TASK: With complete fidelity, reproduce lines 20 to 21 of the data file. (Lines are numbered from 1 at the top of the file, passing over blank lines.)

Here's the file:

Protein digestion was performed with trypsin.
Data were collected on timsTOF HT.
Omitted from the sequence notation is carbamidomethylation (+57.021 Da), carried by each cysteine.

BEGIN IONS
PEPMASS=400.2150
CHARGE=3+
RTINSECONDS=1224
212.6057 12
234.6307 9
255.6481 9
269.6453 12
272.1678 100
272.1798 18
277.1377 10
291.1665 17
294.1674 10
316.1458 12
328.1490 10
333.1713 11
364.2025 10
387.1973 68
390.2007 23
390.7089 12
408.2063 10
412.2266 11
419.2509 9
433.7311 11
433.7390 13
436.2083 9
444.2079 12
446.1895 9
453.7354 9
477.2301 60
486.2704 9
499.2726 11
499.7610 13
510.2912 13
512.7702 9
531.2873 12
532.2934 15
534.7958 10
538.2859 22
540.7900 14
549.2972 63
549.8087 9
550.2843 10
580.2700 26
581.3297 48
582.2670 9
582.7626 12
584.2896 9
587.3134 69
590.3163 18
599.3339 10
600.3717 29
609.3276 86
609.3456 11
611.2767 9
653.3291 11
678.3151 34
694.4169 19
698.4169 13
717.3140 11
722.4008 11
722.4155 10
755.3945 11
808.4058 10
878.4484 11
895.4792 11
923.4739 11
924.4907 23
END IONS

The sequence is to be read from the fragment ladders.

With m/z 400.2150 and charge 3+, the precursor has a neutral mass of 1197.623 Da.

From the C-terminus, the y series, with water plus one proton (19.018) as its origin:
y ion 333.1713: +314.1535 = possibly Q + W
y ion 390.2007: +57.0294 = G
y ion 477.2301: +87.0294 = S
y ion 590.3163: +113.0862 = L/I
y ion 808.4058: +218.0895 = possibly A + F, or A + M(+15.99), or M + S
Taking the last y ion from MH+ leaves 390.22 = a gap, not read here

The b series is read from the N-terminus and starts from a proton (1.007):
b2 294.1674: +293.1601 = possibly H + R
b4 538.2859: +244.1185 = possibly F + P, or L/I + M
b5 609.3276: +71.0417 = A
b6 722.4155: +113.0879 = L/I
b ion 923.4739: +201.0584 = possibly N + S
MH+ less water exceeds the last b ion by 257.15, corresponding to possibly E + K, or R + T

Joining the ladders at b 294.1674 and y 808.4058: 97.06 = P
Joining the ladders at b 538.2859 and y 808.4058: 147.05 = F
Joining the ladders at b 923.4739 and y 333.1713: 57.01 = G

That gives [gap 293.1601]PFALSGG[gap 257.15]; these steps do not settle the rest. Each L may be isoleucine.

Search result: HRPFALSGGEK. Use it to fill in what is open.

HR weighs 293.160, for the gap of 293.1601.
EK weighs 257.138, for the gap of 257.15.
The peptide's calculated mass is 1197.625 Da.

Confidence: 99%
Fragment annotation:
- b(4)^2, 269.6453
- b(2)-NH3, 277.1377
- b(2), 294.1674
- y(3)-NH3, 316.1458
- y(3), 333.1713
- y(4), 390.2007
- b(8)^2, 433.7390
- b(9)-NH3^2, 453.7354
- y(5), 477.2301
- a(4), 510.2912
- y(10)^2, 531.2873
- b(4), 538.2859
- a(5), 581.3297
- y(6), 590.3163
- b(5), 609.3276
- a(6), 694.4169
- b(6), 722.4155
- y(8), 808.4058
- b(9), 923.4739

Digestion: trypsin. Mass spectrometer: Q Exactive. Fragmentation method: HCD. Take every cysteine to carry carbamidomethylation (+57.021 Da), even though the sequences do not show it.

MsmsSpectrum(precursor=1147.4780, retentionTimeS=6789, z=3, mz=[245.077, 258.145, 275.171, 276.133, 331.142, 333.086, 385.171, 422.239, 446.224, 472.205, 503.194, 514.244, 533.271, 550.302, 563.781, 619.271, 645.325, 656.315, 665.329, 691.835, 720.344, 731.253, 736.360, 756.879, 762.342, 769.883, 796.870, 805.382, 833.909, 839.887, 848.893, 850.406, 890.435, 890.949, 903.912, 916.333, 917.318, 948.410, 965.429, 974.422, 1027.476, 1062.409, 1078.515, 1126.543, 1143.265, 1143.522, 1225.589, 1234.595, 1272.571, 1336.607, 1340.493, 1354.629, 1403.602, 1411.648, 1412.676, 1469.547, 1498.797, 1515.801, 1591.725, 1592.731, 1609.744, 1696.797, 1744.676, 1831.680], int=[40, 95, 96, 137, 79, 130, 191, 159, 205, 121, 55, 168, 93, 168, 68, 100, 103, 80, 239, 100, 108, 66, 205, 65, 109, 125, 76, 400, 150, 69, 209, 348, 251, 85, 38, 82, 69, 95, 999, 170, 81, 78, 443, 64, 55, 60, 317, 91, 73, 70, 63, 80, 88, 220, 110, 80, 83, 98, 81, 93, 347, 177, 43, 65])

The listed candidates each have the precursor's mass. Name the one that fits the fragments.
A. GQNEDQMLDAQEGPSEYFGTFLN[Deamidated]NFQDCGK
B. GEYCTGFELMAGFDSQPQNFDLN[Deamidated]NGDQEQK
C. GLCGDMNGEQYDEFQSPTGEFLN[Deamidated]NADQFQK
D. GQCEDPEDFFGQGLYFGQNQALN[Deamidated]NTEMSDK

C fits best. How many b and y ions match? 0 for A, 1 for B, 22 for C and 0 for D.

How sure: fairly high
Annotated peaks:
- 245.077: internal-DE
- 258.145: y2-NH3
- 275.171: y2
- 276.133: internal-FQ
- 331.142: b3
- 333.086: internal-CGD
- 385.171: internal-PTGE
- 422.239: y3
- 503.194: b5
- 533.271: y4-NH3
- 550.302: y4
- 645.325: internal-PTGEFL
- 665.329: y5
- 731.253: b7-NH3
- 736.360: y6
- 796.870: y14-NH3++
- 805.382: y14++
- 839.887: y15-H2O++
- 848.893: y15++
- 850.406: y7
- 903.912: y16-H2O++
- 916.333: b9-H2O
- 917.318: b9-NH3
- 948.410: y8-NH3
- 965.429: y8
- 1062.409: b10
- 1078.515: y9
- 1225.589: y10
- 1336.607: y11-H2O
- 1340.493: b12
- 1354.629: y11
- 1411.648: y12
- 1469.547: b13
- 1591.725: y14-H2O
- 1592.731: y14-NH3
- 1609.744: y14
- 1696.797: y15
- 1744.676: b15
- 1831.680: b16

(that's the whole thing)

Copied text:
364.2025 10
387.1973 68